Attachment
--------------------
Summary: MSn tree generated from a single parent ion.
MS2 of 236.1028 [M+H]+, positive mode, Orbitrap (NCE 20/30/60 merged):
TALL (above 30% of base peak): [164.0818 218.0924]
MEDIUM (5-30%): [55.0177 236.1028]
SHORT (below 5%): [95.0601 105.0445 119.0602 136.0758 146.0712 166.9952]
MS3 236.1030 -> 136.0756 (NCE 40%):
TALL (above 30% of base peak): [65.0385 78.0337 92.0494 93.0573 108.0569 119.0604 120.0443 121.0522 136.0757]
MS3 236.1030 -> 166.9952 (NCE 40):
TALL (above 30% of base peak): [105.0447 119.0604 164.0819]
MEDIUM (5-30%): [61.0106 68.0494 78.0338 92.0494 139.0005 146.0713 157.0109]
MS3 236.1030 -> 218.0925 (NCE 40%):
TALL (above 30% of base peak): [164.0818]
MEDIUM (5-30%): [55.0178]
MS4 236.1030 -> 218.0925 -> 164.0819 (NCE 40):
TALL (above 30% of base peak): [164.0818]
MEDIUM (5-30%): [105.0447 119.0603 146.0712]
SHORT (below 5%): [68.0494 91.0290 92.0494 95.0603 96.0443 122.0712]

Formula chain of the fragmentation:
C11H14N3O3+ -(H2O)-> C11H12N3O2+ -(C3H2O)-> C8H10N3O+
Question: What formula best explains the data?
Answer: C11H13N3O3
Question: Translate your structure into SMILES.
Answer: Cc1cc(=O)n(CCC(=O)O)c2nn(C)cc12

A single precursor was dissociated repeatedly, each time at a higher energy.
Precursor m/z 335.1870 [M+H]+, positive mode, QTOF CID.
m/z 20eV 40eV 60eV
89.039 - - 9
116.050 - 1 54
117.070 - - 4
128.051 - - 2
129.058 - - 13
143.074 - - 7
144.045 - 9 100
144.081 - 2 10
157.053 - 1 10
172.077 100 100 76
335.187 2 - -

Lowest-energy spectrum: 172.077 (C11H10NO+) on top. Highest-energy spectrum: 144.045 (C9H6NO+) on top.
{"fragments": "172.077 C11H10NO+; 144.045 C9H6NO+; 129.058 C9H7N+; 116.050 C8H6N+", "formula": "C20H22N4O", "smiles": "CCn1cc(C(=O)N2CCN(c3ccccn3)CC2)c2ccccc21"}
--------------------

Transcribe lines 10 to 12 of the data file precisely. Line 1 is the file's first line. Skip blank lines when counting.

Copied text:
MEDIUM (5-30%): [61.0106 68.0494 78.0338 92.0494 139.0005 146.0713 157.0109]
MS3 236.1030 -> 218.0925 (NCE 40%):
TALL (above 30% of base peak): [164.0818]